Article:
Lastly, this simple form doesn't do anything about attributes in the opening tag.  Here things get especially tricky.  I accommodated the attributes by including an expression for zero or more "name=quotedString" expressions, returning the names and values as a Dict expression.  This permits the caller to access the attributes as dictionary entries or object attributes.  You can see this in the code example, when we access the href contents as "tokens.startA.href".

      I have to sign off here for now.  This sample partially works with the latest version of pyparsing, and will be fully functional with the next release (which will include the bugfixes to makeHTMLTags).  I'll try to respond in a day or two with the example you asked for, making changes to the HREF's.

      -- Paul

    • Steve Young

      Steve Young - 2005-10-10

      Hi. Thanks for the response. I tried your example and it seemed to work fairly well. The only thing was that when I get to longer/more complicated web pages and try to sort out all the links it starts giving me other stuff that's not in the links. I'm not sure if i'm doing something wrong or not. But here's an example:

      the web page was a news article link on
      url = (

      my code:

      from pyparsing import *
      from urllib2 import *

      anchorStart, anchorEnd = makeHTMLTags("a")

      anchor = anchorStart + SkipTo(anchorEnd).setResultsName("body") + anchorEnd

      for tokens, start, end in anchor.scanString(feed):
              print feed[start:end]

      when i print this, it gives me links but a lot of unwanted html as well. I'm not sure but is start, end supposed to be the indexes for the start and end of each link? when i just print out the tokens, it seems to give me all the <a.....</a>'s just fine. Or like you suggested, using "tokens.startA.href" I get the listing of all the href's. This is sort of what i want, except i would like to be able to insert text into the links as well as just parse through all of them. Is there a way to do this with the tokens? or am i doing something wrong? Thanks for your time.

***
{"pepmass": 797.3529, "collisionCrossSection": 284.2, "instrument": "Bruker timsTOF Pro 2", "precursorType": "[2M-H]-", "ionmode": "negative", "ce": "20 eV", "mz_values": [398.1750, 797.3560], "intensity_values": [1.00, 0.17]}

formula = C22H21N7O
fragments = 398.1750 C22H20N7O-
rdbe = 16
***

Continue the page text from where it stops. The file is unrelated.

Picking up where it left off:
• Paul McGuire

        Paul McGuire - 2005-10-10

        Yes, start and end are the start and end location of the found tokens within the input string.  Note that pyparsing by default implicitly expands tabs, which changes the offsets of the token locations.

        You can fix this in several ways, the simplest is to do
        feed = feed.expandtabs()

        just before your loop on scanString.

        If you want to make changes, you can define the changes in a parse action.  Parse actions receive the matched tokens as the third argument (after the input string and match location).  In the body of your parse action, you can read the incoming tokens, and then return a modified form of them.  Then instead of using scanString, use transformString, which internally uses scanString to piece together the parts of the input string with any values returned from parse actions.

        In your case, you would attach a parse action to anchorStart, manipulate the href value, and then return a complete token string for the <A HREF...> tag, including your changes (unfortunately, you can't just update the .href attribute in place, it is a readonly value).

        -- Paul